In a passage in White Noise, Don DeLillo’s ninth novel, which won the 1985 National Book Award for Fiction, a husband and wife fret together about who should die first. It’s a love scene of sorts. The wife, Babette, has gotten hooked on a medication called Dylar, a black-market pill that’s supposed to control the fear of death. The husband and narrator, a liberal-arts professor named Jack Gladney, is similarly obsessed with his own demise. “Who will die first?,” Jack muses. “She says she wants to die first because she would feel unbearably lonely and sad without me, especially if the children were grown and living elsewhere.” He tells Babette that he wants to die first, that without her he would “feel miserably incomplete,” that they are “two views of the same person.” Later, in the privacy of his mind, he recants. “The truth is I don’t want to die first,” Jack admits.
Given a choice between loneliness and death, it would take me a fraction of a second to decide. But I don’t want to be alone either … Let us both live forever, in sickness and health, feebleminded, doddering, toothless, liver spotted, dim-sighted, hallucinating. Who decides these things? What is out there? Who are you?
Ross Lockhart and Artis Martineau, the couple not quite at the center but certainly at the existential heart of DeLillo’s latest novel, Zero K, are experiencing a nonhypothetical version of Jack and Babette’s imagined dilemma. Ross is a billionaire businessman of the art-collecting, island-retreat-owning, private-jet-traveling variety. Artis, his elegant, formidable, and younger second wife, is an archeologist in the end stages of multiple sclerosis. One is dying and the other, who doesn’t want to lead the life he’d be leading without his wife, is not. And whereas Jack had the misfortune (or was it the benefit?) of being told by a computer program that he was likely to die prematurely, Ross, who is in his 60s and in generally good health, is faced with an indefinite number of years alone.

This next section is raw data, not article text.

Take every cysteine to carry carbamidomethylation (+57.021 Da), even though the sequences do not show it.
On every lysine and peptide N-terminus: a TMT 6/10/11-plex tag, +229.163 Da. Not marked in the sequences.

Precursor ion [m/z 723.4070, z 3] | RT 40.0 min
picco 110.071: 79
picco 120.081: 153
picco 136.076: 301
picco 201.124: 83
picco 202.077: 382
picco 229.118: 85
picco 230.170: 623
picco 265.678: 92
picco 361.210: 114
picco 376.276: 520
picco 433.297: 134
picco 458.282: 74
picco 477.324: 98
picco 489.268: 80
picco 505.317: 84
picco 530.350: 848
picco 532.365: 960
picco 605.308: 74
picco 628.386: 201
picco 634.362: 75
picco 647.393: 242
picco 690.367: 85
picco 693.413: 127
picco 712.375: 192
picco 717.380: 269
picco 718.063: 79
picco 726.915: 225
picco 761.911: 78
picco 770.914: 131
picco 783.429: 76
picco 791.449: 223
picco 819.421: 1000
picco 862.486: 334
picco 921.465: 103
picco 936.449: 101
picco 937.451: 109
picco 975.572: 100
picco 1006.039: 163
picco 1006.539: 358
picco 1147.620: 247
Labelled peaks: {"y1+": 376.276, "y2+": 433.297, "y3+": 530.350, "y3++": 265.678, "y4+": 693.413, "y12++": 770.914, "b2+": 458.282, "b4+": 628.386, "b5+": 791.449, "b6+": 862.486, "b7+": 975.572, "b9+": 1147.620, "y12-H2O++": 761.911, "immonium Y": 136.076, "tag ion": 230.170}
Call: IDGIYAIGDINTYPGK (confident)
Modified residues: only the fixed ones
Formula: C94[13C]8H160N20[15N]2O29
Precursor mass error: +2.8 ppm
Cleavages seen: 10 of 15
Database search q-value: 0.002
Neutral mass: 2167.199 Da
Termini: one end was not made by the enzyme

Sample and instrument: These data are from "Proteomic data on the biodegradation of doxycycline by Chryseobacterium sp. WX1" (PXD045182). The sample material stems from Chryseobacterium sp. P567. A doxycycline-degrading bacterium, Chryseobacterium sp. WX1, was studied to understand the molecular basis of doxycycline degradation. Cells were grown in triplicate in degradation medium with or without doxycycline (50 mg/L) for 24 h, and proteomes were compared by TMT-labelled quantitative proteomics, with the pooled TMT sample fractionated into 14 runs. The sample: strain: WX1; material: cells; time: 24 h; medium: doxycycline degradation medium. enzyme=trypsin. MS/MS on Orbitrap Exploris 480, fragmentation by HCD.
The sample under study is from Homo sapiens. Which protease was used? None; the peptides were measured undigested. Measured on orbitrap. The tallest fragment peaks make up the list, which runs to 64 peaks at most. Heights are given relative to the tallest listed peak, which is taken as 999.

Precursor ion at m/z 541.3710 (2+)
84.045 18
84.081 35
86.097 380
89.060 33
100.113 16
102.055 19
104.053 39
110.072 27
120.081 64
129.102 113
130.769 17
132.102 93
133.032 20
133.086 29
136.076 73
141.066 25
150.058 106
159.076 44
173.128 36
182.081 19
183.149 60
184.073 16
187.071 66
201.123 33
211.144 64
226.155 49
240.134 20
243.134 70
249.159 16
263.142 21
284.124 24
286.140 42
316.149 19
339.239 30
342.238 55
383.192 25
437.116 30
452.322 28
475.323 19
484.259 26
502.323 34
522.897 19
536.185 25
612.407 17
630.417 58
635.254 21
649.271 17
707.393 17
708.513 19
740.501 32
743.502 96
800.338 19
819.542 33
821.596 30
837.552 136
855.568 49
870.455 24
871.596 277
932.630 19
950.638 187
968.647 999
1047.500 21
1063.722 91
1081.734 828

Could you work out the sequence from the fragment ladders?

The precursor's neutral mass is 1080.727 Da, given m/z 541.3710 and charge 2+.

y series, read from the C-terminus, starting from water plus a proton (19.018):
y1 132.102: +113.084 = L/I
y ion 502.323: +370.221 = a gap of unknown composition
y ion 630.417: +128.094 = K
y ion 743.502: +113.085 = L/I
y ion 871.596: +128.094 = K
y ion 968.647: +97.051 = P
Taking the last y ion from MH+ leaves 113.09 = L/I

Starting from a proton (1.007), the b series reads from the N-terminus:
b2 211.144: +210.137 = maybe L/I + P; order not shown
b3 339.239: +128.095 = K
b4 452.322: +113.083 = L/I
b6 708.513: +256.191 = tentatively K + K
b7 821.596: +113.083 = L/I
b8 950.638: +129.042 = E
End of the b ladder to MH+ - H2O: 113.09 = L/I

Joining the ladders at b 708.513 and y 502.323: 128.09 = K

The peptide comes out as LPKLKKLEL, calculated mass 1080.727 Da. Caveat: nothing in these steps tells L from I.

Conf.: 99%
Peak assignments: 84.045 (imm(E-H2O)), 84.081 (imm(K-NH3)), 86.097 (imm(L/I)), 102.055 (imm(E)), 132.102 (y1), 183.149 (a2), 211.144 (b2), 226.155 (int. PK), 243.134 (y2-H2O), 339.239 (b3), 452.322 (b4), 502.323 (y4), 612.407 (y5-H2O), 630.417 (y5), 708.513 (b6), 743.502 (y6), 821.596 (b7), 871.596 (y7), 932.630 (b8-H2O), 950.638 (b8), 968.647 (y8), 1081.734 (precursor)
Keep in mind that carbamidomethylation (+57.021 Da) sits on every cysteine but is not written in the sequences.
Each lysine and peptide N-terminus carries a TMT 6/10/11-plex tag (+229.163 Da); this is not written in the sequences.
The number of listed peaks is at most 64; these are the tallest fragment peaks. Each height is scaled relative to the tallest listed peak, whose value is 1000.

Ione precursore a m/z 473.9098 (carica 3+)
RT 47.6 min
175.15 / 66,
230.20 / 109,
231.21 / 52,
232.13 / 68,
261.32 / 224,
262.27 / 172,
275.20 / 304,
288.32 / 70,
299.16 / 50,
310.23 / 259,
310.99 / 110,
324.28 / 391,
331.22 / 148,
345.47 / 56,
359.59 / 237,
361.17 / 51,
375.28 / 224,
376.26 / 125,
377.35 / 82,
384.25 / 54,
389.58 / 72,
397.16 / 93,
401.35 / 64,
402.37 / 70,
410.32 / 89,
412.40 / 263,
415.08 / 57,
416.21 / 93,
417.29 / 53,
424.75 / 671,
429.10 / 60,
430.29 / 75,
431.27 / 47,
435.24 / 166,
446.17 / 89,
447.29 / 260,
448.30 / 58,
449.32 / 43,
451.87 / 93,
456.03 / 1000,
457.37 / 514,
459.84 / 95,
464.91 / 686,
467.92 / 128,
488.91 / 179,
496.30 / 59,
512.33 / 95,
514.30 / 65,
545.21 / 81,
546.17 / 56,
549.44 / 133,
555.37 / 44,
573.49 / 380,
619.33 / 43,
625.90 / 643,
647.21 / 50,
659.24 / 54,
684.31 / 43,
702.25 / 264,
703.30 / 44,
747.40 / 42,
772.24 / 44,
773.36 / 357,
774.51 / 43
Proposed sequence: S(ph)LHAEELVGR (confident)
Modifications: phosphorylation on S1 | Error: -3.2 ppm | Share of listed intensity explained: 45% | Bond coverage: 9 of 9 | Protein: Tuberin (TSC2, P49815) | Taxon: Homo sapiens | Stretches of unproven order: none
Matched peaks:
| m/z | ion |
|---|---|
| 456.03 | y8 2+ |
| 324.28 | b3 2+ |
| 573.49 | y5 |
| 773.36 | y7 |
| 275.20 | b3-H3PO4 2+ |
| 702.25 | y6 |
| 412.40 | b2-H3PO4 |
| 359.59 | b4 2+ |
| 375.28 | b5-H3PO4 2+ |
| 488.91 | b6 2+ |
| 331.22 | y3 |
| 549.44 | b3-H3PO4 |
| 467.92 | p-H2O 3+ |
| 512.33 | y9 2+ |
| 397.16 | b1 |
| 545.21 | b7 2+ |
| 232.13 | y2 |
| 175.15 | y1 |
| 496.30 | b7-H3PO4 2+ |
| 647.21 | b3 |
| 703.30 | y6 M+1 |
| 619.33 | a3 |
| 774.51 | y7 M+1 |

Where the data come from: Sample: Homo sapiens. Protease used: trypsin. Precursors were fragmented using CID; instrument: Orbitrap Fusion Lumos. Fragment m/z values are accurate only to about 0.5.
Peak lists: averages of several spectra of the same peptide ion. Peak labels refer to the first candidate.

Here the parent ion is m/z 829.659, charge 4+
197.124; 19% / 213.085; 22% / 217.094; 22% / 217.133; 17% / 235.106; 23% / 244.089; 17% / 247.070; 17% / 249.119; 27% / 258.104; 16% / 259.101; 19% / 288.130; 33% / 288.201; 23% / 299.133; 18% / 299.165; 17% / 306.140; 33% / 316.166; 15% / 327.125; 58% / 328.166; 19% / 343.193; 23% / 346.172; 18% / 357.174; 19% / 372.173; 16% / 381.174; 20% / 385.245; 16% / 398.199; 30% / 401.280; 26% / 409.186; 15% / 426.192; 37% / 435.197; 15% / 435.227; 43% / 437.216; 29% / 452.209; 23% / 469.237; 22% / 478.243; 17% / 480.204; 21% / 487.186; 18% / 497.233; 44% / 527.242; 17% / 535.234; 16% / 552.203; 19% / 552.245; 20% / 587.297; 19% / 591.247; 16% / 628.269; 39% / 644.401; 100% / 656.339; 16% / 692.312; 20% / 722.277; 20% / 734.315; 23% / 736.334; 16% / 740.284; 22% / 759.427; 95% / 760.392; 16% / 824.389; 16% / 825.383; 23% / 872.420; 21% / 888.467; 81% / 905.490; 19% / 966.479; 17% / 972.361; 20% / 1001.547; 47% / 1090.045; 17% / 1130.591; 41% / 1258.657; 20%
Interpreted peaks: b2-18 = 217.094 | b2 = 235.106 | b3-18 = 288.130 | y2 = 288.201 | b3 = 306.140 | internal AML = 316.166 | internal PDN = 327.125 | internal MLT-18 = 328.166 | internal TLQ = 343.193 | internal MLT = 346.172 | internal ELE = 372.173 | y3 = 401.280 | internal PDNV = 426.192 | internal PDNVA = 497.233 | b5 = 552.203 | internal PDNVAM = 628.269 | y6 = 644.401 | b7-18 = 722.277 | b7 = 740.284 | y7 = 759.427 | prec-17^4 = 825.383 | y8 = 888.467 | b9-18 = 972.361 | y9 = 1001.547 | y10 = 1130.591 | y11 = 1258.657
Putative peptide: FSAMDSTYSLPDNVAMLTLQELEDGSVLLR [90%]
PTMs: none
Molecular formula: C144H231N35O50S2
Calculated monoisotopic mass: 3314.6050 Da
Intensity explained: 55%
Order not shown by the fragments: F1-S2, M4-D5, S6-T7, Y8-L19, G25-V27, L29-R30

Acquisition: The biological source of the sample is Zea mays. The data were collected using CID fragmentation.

But the man is a doer, a change agent, a global financier of master-of-the-universe proportions (he has appeared on the cover of Newsweek in a pin-striped suit). If not exactly a visionary himself, he’s an enthusiastic bankroller of what is arguably the most complicated and far-reaching vision DeLillo has concocted over the course of his 17 novels, some of which have pursued metaphysical inquiry into the realm of science fiction. Headquartered in a mysterious compound, the “Convergence” is a many-tentacled community/project/scientific and spiritual movement whose mission revolves around preserving life through cryonic freezing. Bodies are stored in capsules, sometimes with brains or entire heads removed for future thawing and reassembly. In the meantime, advancing technology will soon allow organs to be refreshed and colonized with embryonic stem cells and “nanobots.” Brain receptors will be re-fed the stimuli acquired over a lifetime.
In other words, this is more than a fictionalized version of the Alcor Life Extension Foundation, a real-world enterprise with a facility in Scottsdale, Arizona, where 144 bodies are currently stored in liquid nitrogen. The Convergence is nowhere near Arizona or even the hypnotic desert DeLillo conjured in another time/space odyssey, 2010’s Point Omega. Days of travel from any remotely familiar place, its physical habitat is a “subplanet,” a network of areas that cumulatively function as a portal through which a handful of believers—Artis among them—can escape a decaying Earth and “stretch the boundaries of what it means to be human.”